Huernia is a succulent genus native to Africa. These stem succulents produce large, bold, vivid flowers and a number of species are cultivated for use in gardens and as houseplants. There are around 60 species in this genus, and they are readily available through nurseries, catalogs, and trades with other gardeners. These succulents are often very hardy and can be a good choice for gardeners who are just starting to work with succulents.
These plants have foliage with a distinctive gray-green color and large teeth. The flowers are roughly bell shaped, with five large lobes, and come in an array of bright colors like red and orange with markings such as stripes and spots. The plants rely on flies for pollination and many of the flowers superficially resemble raw meat, in addition to producing a smell similar to that of carrion. The strength and precise composition of the smell varies from species to species.
Some Huernia species are edible and have been used historically as a food source by indigenous people in Africa, although they are not very flavorful. In ornamental gardens, the plants can be grown as specimen plantings, mixed with other succulents, and cultivated in containers. Because of the smell, it can be advisable to plan ahead when planting and consider the impact of the flowers on delicate noses; if possible, blooming plants can be visited to get an idea of the nature of the smell.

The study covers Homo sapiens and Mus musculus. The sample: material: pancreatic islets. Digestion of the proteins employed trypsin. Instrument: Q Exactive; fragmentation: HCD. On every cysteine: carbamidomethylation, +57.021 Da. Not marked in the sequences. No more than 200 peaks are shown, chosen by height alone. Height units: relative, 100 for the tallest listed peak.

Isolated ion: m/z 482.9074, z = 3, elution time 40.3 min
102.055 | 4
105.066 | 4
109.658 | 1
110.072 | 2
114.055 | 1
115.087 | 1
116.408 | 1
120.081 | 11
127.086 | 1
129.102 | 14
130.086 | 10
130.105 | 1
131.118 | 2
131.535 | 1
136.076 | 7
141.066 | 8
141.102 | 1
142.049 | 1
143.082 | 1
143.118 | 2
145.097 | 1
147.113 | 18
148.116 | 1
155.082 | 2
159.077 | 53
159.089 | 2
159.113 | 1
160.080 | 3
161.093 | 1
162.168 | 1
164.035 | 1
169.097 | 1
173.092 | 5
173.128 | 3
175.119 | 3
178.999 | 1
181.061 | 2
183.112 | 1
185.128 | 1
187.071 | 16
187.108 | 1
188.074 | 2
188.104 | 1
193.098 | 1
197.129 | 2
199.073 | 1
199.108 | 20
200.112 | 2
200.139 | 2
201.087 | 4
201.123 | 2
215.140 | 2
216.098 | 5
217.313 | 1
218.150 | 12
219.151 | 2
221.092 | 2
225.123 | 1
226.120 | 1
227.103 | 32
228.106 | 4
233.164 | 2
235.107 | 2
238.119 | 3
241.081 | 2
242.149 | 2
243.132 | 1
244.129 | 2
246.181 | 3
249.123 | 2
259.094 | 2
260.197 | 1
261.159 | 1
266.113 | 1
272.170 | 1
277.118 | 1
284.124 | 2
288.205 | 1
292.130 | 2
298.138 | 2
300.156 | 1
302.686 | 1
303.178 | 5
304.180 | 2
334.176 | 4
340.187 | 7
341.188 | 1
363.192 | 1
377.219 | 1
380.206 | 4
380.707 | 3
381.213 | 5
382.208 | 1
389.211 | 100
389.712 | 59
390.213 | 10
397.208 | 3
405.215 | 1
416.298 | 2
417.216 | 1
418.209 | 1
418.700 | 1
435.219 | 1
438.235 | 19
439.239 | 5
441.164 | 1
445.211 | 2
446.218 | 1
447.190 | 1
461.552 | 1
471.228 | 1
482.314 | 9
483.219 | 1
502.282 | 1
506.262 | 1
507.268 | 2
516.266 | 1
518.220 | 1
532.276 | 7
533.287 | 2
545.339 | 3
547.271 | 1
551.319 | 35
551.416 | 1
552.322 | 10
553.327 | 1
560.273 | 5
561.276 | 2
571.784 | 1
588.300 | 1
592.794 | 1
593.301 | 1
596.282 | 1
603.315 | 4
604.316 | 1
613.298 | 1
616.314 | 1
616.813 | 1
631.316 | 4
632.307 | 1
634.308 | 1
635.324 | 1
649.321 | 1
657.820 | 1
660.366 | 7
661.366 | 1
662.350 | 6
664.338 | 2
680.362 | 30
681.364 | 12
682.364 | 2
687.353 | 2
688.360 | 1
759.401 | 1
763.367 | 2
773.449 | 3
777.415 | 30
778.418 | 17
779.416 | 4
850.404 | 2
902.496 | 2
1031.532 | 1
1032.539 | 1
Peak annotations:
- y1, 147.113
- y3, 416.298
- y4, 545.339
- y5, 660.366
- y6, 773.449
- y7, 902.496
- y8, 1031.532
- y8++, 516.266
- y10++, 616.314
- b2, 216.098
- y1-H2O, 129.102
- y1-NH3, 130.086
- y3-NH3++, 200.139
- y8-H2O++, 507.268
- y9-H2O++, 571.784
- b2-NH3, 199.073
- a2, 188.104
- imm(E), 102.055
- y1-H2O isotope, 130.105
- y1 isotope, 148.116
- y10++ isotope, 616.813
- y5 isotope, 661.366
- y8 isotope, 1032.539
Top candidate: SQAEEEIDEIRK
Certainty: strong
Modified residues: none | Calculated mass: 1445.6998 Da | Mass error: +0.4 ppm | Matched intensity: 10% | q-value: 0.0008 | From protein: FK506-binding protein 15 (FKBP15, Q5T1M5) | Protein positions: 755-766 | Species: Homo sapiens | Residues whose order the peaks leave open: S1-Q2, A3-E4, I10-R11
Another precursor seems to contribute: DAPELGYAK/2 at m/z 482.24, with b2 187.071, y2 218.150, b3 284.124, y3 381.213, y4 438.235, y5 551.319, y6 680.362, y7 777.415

If the smell is not too bothersome, Huernia species make excellent houseplants, as they take to container gardening readily, thrive in bright indirect light, and usually do well in the climate of the home as long as a house is not too humid or too dry. The plants can be grown in mixed succulent containers or isolated on their own, depending on personal taste.
These plants like coarse, well-drained soil. Soil mixed with sand or small pebbles is a good choice. The plants should be allowed to dry out completely between waterings. If a Huernia begins to look stressed, it may be a sign of too much water or high humidity. While it is possible to kill the plants by failing to water enough, more commonly the plants simply do not bloom while stressed, and bounce back once given a little bit of support. Cuttings can be used for propagation, and it is important to allow Huernia cuttings to start to dry and scab over before planting them, as otherwise they will rot.